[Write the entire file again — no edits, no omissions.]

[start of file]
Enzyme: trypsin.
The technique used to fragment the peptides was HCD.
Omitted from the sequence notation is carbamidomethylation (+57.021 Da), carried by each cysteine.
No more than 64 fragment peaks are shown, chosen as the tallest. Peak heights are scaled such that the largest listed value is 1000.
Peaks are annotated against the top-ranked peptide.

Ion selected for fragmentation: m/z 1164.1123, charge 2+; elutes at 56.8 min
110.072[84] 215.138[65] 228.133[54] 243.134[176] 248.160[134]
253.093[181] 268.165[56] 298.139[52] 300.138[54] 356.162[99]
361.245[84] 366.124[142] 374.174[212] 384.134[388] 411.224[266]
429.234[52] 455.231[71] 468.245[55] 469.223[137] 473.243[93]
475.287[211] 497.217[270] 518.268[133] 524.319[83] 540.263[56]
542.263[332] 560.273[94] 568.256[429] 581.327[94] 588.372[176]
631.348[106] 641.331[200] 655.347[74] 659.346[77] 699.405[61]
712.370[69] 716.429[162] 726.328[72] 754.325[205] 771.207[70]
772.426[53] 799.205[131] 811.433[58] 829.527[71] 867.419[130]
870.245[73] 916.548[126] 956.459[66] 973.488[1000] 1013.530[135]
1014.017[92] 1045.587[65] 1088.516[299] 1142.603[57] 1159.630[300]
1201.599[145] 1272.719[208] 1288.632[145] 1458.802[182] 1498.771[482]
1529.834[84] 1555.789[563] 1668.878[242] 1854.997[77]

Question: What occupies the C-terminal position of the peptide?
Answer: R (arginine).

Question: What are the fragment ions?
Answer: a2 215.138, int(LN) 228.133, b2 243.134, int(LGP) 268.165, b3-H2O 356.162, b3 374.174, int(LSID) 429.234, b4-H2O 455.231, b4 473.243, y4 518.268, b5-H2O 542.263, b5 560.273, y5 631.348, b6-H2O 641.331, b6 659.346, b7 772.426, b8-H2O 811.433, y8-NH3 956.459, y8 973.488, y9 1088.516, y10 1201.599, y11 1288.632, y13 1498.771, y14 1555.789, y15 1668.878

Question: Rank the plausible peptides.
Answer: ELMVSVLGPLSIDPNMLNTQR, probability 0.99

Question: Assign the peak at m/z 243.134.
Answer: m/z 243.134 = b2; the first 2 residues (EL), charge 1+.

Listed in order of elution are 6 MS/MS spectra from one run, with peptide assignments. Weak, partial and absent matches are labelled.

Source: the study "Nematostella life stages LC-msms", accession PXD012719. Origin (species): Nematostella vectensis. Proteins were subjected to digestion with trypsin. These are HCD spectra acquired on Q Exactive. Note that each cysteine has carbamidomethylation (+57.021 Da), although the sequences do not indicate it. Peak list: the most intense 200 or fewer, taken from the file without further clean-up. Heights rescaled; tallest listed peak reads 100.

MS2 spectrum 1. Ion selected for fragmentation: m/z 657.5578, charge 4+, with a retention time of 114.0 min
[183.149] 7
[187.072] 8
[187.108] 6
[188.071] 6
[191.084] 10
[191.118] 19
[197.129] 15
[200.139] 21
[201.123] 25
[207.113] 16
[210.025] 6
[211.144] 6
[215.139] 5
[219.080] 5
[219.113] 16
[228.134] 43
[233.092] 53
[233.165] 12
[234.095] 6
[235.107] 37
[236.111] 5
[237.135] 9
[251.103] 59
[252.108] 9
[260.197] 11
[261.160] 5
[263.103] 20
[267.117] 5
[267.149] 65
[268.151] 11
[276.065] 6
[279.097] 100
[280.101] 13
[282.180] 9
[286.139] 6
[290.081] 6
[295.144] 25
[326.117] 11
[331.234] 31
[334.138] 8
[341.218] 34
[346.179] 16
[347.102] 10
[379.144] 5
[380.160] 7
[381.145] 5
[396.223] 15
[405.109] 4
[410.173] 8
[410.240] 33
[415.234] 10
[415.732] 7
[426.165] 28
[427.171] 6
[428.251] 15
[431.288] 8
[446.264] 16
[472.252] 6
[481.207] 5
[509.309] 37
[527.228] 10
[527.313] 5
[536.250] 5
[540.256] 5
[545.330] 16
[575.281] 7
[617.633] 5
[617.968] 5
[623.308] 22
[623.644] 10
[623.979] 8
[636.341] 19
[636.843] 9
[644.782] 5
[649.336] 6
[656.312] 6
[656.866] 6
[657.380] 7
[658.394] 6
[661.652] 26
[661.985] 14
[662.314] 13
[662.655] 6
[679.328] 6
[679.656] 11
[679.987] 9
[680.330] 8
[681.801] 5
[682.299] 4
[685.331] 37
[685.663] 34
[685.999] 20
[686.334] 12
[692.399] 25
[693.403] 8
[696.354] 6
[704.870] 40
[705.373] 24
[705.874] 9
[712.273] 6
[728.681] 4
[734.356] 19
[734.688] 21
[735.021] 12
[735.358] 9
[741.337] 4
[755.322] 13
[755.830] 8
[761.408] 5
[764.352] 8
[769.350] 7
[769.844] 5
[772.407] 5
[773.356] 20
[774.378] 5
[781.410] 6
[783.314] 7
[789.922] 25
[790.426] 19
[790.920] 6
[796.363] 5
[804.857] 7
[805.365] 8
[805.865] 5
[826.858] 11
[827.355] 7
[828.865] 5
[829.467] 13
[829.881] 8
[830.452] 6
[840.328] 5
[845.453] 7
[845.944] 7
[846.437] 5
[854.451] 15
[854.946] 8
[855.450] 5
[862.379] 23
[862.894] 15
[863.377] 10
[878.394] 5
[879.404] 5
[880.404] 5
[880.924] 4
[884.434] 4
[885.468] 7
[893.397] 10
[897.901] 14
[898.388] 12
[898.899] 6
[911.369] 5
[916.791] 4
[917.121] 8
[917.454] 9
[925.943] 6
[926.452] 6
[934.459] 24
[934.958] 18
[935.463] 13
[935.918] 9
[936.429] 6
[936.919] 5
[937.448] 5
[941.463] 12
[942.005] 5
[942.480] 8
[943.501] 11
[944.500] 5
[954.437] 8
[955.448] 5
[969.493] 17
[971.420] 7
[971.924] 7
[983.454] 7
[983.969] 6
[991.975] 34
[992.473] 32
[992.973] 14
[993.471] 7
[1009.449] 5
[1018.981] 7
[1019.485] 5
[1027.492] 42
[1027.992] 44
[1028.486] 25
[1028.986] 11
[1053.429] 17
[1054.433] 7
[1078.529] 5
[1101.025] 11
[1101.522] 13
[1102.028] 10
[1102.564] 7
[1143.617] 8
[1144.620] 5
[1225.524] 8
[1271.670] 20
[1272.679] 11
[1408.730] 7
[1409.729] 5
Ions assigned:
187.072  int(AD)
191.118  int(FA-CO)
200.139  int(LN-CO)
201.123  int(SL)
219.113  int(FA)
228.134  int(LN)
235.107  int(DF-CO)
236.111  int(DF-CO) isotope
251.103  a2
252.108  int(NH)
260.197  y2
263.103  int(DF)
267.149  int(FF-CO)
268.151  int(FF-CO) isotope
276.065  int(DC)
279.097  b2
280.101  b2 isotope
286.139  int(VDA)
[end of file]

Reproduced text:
Enzyme: trypsin.
The technique used to fragment the peptides was HCD.
Omitted from the sequence notation is carbamidomethylation (+57.021 Da), carried by each cysteine.
No more than 64 fragment peaks are shown, chosen as the tallest. Peak heights are scaled such that the largest listed value is 1000.
Peaks are annotated against the top-ranked peptide.

Ion selected for fragmentation: m/z 1164.1123, charge 2+; elutes at 56.8 min
110.072[84] 215.138[65] 228.133[54] 243.134[176] 248.160[134]
253.093[181] 268.165[56] 298.139[52] 300.138[54] 356.162[99]
361.245[84] 366.124[142] 374.174[212] 384.134[388] 411.224[266]
429.234[52] 455.231[71] 468.245[55] 469.223[137] 473.243[93]
475.287[211] 497.217[270] 518.268[133] 524.319[83] 540.263[56]
542.263[332] 560.273[94] 568.256[429] 581.327[94] 588.372[176]
631.348[106] 641.331[200] 655.347[74] 659.346[77] 699.405[61]
712.370[69] 716.429[162] 726.328[72] 754.325[205] 771.207[70]
772.426[53] 799.205[131] 811.433[58] 829.527[71] 867.419[130]
870.245[73] 916.548[126] 956.459[66] 973.488[1000] 1013.530[135]
1014.017[92] 1045.587[65] 1088.516[299] 1142.603[57] 1159.630[300]
1201.599[145] 1272.719[208] 1288.632[145] 1458.802[182] 1498.771[482]
1529.834[84] 1555.789[563] 1668.878[242] 1854.997[77]

Question: What occupies the C-terminal position of the peptide?
Answer: R (arginine).

Question: What are the fragment ions?
Answer: a2 215.138, int(LN) 228.133, b2 243.134, int(LGP) 268.165, b3-H2O 356.162, b3 374.174, int(LSID) 429.234, b4-H2O 455.231, b4 473.243, y4 518.268, b5-H2O 542.263, b5 560.273, y5 631.348, b6-H2O 641.331, b6 659.346, b7 772.426, b8-H2O 811.433, y8-NH3 956.459, y8 973.488, y9 1088.516, y10 1201.599, y11 1288.632, y13 1498.771, y14 1555.789, y15 1668.878

Question: Rank the plausible peptides.
Answer: ELMVSVLGPLSIDPNMLNTQR, probability 0.99

Question: Assign the peak at m/z 243.134.
Answer: m/z 243.134 = b2; the first 2 residues (EL), charge 1+.

Listed in order of elution are 6 MS/MS spectra from one run, with peptide assignments. Weak, partial and absent matches are labelled.

Source: the study "Nematostella life stages LC-msms", accession PXD012719. Origin (species): Nematostella vectensis. Proteins were subjected to digestion with trypsin. These are HCD spectra acquired on Q Exactive. Note that each cysteine has carbamidomethylation (+57.021 Da), although the sequences do not indicate it. Peak list: the most intense 200 or fewer, taken from the file without further clean-up. Heights rescaled; tallest listed peak reads 100.

MS2 spectrum 1. Ion selected for fragmentation: m/z 657.5578, charge 4+, with a retention time of 114.0 min
[183.149] 7
[187.072] 8
[187.108] 6
[188.071] 6
[191.084] 10
[191.118] 19
[197.129] 15
[200.139] 21
[201.123] 25
[207.113] 16
[210.025] 6
[211.144] 6
[215.139] 5
[219.080] 5
[219.113] 16
[228.134] 43
[233.092] 53
[233.165] 12
[234.095] 6
[235.107] 37
[236.111] 5
[237.135] 9
[251.103] 59
[252.108] 9
[260.197] 11
[261.160] 5
[263.103] 20
[267.117] 5
[267.149] 65
[268.151] 11
[276.065] 6
[279.097] 100
[280.101] 13
[282.180] 9
[286.139] 6
[290.081] 6
[295.144] 25
[326.117] 11
[331.234] 31
[334.138] 8
[341.218] 34
[346.179] 16
[347.102] 10
[379.144] 5
[380.160] 7
[381.145] 5
[396.223] 15
[405.109] 4
[410.173] 8
[410.240] 33
[415.234] 10
[415.732] 7
[426.165] 28
[427.171] 6
[428.251] 15
[431.288] 8
[446.264] 16
[472.252] 6
[481.207] 5
[509.309] 37
[527.228] 10
[527.313] 5
[536.250] 5
[540.256] 5
[545.330] 16
[575.281] 7
[617.633] 5
[617.968] 5
[623.308] 22
[623.644] 10
[623.979] 8
[636.341] 19
[636.843] 9
[644.782] 5
[649.336] 6
[656.312] 6
[656.866] 6
[657.380] 7
[658.394] 6
[661.652] 26
[661.985] 14
[662.314] 13
[662.655] 6
[679.328] 6
[679.656] 11
[679.987] 9
[680.330] 8
[681.801] 5
[682.299] 4
[685.331] 37
[685.663] 34
[685.999] 20
[686.334] 12
[692.399] 25
[693.403] 8
[696.354] 6
[704.870] 40
[705.373] 24
[705.874] 9
[712.273] 6
[728.681] 4
[734.356] 19
[734.688] 21
[735.021] 12
[735.358] 9
[741.337] 4
[755.322] 13
[755.830] 8
[761.408] 5
[764.352] 8
[769.350] 7
[769.844] 5
[772.407] 5
[773.356] 20
[774.378] 5
[781.410] 6
[783.314] 7
[789.922] 25
[790.426] 19
[790.920] 6
[796.363] 5
[804.857] 7
[805.365] 8
[805.865] 5
[826.858] 11
[827.355] 7
[828.865] 5
[829.467] 13
[829.881] 8
[830.452] 6
[840.328] 5
[845.453] 7
[845.944] 7
[846.437] 5
[854.451] 15
[854.946] 8
[855.450] 5
[862.379] 23
[862.894] 15
[863.377] 10
[878.394] 5
[879.404] 5
[880.404] 5
[880.924] 4
[884.434] 4
[885.468] 7
[893.397] 10
[897.901] 14
[898.388] 12
[898.899] 6
[911.369] 5
[916.791] 4
[917.121] 8
[917.454] 9
[925.943] 6
[926.452] 6
[934.459] 24
[934.958] 18
[935.463] 13
[935.918] 9
[936.429] 6
[936.919] 5
[937.448] 5
[941.463] 12
[942.005] 5
[942.480] 8
[943.501] 11
[944.500] 5
[954.437] 8
[955.448] 5
[969.493] 17
[971.420] 7
[971.924] 7
[983.454] 7
[983.969] 6
[991.975] 34
[992.473] 32
[992.973] 14
[993.471] 7
[1009.449] 5
[1018.981] 7
[1019.485] 5
[1027.492] 42
[1027.992] 44
[1028.486] 25
[1028.986] 11
[1053.429] 17
[1054.433] 7
[1078.529] 5
[1101.025] 11
[1101.522] 13
[1102.028] 10
[1102.564] 7
[1143.617] 8
[1144.620] 5
[1225.524] 8
[1271.670] 20
[1272.679] 11
[1408.730] 7
[1409.729] 5
Ions assigned:
187.072  int(AD)
191.118  int(FA-CO)
200.139  int(LN-CO)
201.123  int(SL)
219.113  int(FA)
228.134  int(LN)
235.107  int(DF-CO)
236.111  int(DF-CO) isotope
251.103  a2
252.108  int(NH)
260.197  y2
263.103  int(DF)
267.149  int(FF-CO)
268.151  int(FF-CO) isotope
276.065  int(DC)
279.097  b2
280.101  b2 isotope
286.139  int(VDA)